Women We Read This Week

Ana Defillo’s “A Bustle.com Writer Responds to Its Critics” in Flavorwire

While there’s certainly a lot of bandwagon riff-raff that comes along with the Twittersphere, here’s an example of the way social media can enable productive discourse. Ana Defillo’s response to the maelstrom of criticism Bustle.com received is balanced, articulate and insightful. While I’m not 100% swayed, she makes a lot of excellent points about the unjust nature of the criticism while still valuing it and taking it seriously. I think the best defense of Bustle is Defillo’s argument itself; if Bustle is fostering the development a voice like hers, it makes me feel much more kindly towards the site. (But of course, in my ideal world a woman like Defillo would be Bustle.)


Sarah Hepola’s “A Good Angle Is Hard to Find” in The Morning News

Almost as ubiquitous as the selfie, it seems, is the thoughtful (or not-so-thoughtful) article about the selfie: “Is it a harmless fad or a dangerous sign of western society’s growing narcissism?”, “Self-expression or a malady of the techno-savvy world?”, etc.

This one, though, is good. Sarah Hepola manages to maintain a tone just flippant enough that her musings and insights – on celebrity, vanity, self-image, self-containment – hit harder. Midway through the piece I found myself feeling weirdly deep sympathy for Kim Kardashian and Justin Bieber: “Bieber’s selfies (10.5 million followers) tell a specific narrative, too. He often looks surprised, as though someone just wrested him from a nap, and he shoots pictures of his tattoos and his six-pack abs. Look how unscripted I am. Look how tough.” – quite an accomplishment.

Hepola looks out at the world – the world in which to take a self-portrait by the side of the road, to pull funny or faux-sexy faces at your phone in ill-lit nightclub bathrooms, to sit at your laptop awaiting validation in the form of a like or some badly-punctuated praise, is de rigueur – and captures an overriding sense of vulnerability. The selfie is no different, really, than the tweet or the carefully maintained blog or the series of photos you take of your neighborhood, the eggs Benedict at your your favorite cafe, the shaft of sunlight hitting the untreated wooden floorboards in your living room. It’s all about editing, curating, controlling a narrative. We’re all politicians in our own lives, anxious to win the affection of others, anxious to seem a certain way. Some of us take pictures of ourselves; some of us write about ourselves; some of us even do both.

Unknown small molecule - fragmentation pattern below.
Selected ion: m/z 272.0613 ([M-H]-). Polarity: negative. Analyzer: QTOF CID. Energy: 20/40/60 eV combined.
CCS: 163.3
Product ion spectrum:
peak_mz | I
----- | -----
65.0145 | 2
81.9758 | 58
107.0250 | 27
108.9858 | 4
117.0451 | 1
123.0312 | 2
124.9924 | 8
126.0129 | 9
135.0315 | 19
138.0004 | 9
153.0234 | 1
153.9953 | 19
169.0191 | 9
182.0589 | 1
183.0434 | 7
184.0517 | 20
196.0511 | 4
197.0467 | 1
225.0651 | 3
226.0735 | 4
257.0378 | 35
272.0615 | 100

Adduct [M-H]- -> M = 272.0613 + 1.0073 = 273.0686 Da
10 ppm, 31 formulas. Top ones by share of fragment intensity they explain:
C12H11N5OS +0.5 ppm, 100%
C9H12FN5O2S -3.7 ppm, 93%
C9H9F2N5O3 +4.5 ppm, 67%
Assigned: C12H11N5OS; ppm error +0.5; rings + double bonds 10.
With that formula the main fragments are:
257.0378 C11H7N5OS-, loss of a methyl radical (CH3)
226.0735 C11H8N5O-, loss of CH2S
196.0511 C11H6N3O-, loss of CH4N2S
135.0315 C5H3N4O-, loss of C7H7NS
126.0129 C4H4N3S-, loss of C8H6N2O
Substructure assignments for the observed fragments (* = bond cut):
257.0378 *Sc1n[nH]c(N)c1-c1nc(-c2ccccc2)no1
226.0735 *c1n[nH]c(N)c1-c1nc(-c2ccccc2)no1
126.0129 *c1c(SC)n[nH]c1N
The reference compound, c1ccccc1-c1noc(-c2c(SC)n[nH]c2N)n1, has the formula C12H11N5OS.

Recently, a friend told me she didn’t like pictures of herself because she never looked the way she thought she did in her head. I think this pretty much describes the universal horror that is looking at your own photos, and that’s why I love the selfie so much. It gives you all the controls to the story you are telling. You can delete the unflattering moments. You can crop and flatter in umpteen ways. The cruel world never gave us the option of editing our own flawed human selves. Can we really be blamed for wishing we could?


Nell Boeschenstein’s “I Want You to Want Me” in The Rumpus

Nell Boeschenstein chronicles the way that online interactions mediate our lives via her virtual relationship with artist Jonathan Harris. In an age where so much interaction is virtual, I think she captures the yearning produced, the I-Want-You-to-Want-Me feeling that we experience as we find ourselves living more and more in a virtual world. Boeschenstein writes:

On a basic level, the impulse to watch each other is not creepy. Sometimes we watch each other voyeuristically, sometimes we watch over each other protectively, sometimes those lines are blurred. When it comes right down to it, we are all armchair anthropologists, watching each other and hoping to learn something in the process. The Internet simply facilitates the impulse. The range of things you can learn about a person on the Internet are so different from the range of things you can learn about someone by watching them eat lunch at the table next to you for an hour. One way is a socially acceptable way of watching someone, the other is not.

More virtual knowledge about a person doesn’t necessarily lead anywhere, leaving many of us lonelier than we expected.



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